You might know the English nonsense poet Edward Lear for his famous work about the owl and the pussycat, who went to sea in a beautiful pea-green boat, but did you know that Lear drew owls, eagles and pelicans too?
As a young and nearly starving artist in the 1830s, Lear partnered with English naturalist John Gould to use the then-novel process of lithography printing to create colorful bird prints. Lear trained Gould’s wife, Elizabeth, in lithography as well, and in 1837, they published their most ambitious work up to that time: a five-volume set of ornithological descriptions containing 448 hand-colored lithograph plates depicting the creatures inhabiting Europe’s skies. Most were illustrated by Elizabeth, but the most dramatic, including the owls, were done by Lear.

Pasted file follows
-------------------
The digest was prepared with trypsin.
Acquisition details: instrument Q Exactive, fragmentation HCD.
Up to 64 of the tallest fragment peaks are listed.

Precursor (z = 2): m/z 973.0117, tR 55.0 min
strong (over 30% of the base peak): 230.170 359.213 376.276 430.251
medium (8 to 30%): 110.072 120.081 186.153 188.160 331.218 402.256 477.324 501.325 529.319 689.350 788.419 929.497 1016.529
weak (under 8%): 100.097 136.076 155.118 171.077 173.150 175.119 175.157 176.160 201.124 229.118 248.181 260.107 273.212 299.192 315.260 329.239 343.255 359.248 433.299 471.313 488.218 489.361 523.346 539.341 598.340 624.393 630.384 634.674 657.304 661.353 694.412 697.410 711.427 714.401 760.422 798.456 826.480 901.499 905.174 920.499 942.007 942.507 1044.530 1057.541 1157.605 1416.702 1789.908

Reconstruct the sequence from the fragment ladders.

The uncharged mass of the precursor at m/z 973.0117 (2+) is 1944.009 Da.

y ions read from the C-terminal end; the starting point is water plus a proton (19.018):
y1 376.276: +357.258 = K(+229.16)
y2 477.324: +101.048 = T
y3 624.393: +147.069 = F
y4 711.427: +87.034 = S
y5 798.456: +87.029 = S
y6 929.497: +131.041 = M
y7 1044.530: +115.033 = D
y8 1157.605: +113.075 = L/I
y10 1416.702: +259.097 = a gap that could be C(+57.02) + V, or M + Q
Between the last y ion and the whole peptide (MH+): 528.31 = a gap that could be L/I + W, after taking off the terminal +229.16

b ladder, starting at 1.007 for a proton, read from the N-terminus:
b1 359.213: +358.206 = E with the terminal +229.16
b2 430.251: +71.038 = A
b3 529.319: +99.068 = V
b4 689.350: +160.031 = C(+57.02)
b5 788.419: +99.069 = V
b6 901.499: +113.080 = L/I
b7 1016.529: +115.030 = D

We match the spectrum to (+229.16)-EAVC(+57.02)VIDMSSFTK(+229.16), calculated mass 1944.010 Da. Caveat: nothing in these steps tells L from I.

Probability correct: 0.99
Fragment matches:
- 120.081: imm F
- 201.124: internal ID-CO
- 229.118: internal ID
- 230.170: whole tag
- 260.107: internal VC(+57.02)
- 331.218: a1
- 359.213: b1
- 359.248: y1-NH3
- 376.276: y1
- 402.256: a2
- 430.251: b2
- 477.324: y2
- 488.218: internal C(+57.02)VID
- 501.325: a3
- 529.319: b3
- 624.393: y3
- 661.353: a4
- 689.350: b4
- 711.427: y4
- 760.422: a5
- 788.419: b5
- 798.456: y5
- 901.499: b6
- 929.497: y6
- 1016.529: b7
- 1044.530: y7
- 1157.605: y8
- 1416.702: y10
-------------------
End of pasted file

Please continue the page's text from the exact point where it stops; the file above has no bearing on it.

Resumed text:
Bucknell’s copy of Birds of Europe, a gift from Hollis Ross ’28, might have belonged to the most famous bird illustrator of all, John J. Audubon. The books’ green-leather front covers are engraved in gold “Audubon FRS” (possibly standing for Fellow, Royal Society).